Wildlife loss tallied from manure spill 2009.08.19

Written by David Green.

What’s the price of some lost wildlife?

The Ohio DNR does put a figure on everything—every last minnow found floating in a stream.

A July 16 manure spill in Chesterfield Township fouled nearly four miles of Little Bear Creek, a tributary of the Raisin River, and resulted in a fish kill that brought Ohio DNR investigators to the scene.

Steve Thompson from the DNR’s Wildlife Division said the total count came in at about 8,300 animals, including about 1,100 larger fish, 200 crayfish, 725 Asiatic clams and about 5,000 minnows. There were also some tadpoles and mussels.

His agency was nearly finished identifying the various species last week and estimated the fine for wildlife lost at $2,000. Another $3,000 would be assessed to Chesterfield Dairy for investigative costs.

“It was a pretty good size spill,” Thompson said, but he expects no permanent damage. “It should recover in a couple of years.”

Thompson was surprised with some of the fish found in the small stream.

“We ran into a lot of pike and sunfish,” he said, in addition to the more common suckers and bullhead.

There were also creek chubs—which typically grow in the eight to nine-inch range—darters and crayfish. Only a pair of carp were found.

Darters and crayfish are generally the sign of a good quality stream, Thompson said.

He isn’t familiar with the invasive Asiatic fingernail clam that’s entered Lake Erie like the zebra mussel.

“They have a free swimming stage in their life cycle and they migrate,” he said, explaining their presence in Fulton County.

Thompson said the DNR assigns a monetary value by considering the price Fish and Wildlife would have to pay to replace the animals. The value is adjusted every six to eight years.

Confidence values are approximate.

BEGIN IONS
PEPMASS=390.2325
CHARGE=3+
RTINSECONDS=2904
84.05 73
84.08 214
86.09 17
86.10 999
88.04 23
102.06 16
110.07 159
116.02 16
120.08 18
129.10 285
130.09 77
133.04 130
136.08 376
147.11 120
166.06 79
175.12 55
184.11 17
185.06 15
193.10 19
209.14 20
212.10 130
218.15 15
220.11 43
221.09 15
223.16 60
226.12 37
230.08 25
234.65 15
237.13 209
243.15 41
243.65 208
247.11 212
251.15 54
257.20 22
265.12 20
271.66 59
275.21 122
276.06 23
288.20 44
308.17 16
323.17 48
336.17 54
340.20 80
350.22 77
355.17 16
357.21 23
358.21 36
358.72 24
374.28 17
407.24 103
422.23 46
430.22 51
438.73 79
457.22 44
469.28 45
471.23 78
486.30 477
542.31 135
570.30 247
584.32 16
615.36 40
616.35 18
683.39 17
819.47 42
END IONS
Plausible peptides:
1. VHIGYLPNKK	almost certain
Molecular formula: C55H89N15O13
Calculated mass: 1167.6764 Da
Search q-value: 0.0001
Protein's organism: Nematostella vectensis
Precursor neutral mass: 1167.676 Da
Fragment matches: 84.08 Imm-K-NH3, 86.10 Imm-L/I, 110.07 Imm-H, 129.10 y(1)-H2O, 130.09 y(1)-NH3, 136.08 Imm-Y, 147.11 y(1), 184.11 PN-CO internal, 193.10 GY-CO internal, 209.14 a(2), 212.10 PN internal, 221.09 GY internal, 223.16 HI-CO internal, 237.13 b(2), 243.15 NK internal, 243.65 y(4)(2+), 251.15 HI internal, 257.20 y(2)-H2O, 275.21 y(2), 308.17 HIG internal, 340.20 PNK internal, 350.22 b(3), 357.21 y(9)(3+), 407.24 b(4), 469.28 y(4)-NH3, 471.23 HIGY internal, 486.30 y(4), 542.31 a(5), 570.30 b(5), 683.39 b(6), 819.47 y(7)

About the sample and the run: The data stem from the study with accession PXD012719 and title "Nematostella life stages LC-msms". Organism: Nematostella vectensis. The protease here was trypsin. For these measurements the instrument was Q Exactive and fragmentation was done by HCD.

Pike, for example, are value somewhere in the $2 to $3 range where minnows are a penny or less. Game fish such as bass and bluegill drive up the cost of a fish kill.

In this case, the fine would have been larger if more crayfish had been counted.

“Crayfish don’t float and the water was too dark to see them,” Thompson said. “If we had been able to count the crayfish, that would have increased the cost considerably.”

Dina Pierce of the Ohio EPA said last week her agency is still investigating the manure spill and hasn’t yet concluded if further action or enforcement will be needed.

  • Front.tug
    MORENCI pep rallies generally end with a tug of war. The senior class entry, shown above, did not advance to the finals. Griffin Grieder, Alaina Webster, Kyle Long and Jazmin Smith are shown at the front of the rope, giving it their best effort.
  • Accident
    FAYETTE resident Patricia Stambaugh, 64, was declared dead on the scene of a single-vehicle accident Friday morning south of Morenci. Rescue units were called around 9 a.m., but as of Tuesday, law enforcement officers had not yet determined the time of the accident. According to Ohio State Highway Patrol, Stambaugh was driving west on U.S. 20 when her Chevrolet Malibu traveled off the north side of the road and down a steep embankment, coming to rest in Bean Creek (Tiffin River).
  • Athletic Fields
    SPORTS COMPLEX—Fayette’s outdoor athletic facilities will include three ball fields for summer recreation leagues at the southwest corner of the school. The baseball and softball fields, along with the running track, will be constructed on the east side of the school. Outdoor athletic fields were not part of the new school project from 2007, but voters approved a $1.4 million levy for a school addition and the sports fields last August. Both projects are scheduled to be complete by July 20.
  • Front.teacher Leading
    PRESCHOOL MUSIC—Fayette band director Jeffrey Dunford spends the last half hour of the day leading the full-day preschool class in musical activities. Additional photos are on page 7 of this week’s Observer.
  • Front.F.band
    TROMBONISTS Jake Myers (left) and Max Baker perform Friday at the annual Senior Citizens Luncheon at Fayette High School. The National Honor Society and the FFA chapter teamed up to serve a meal to area seniors and to provide musical entertainment. Both the school band and choir performed. Additional photos are on page 7 of this week’s Observer.
  • Station.2
    STRANGE STUFF—Morenci Elementary School students learn that blue isn’t really blue when seen through the right color of lens. Volunteer April Pike presents the lesson to students at one of the many stations brought to the school by the COSI science center. The theme of this year’s visit was the solar system.
  • Front.poles
    MOVING EAST—Utility workers continue their slow progress east along U.S. 20 south of Morenci. New electrical poles are put in place before wiring is moved into place.

Weekly newspaper serving SE Michigan and NW Ohio - State Line Observer ©2006-2017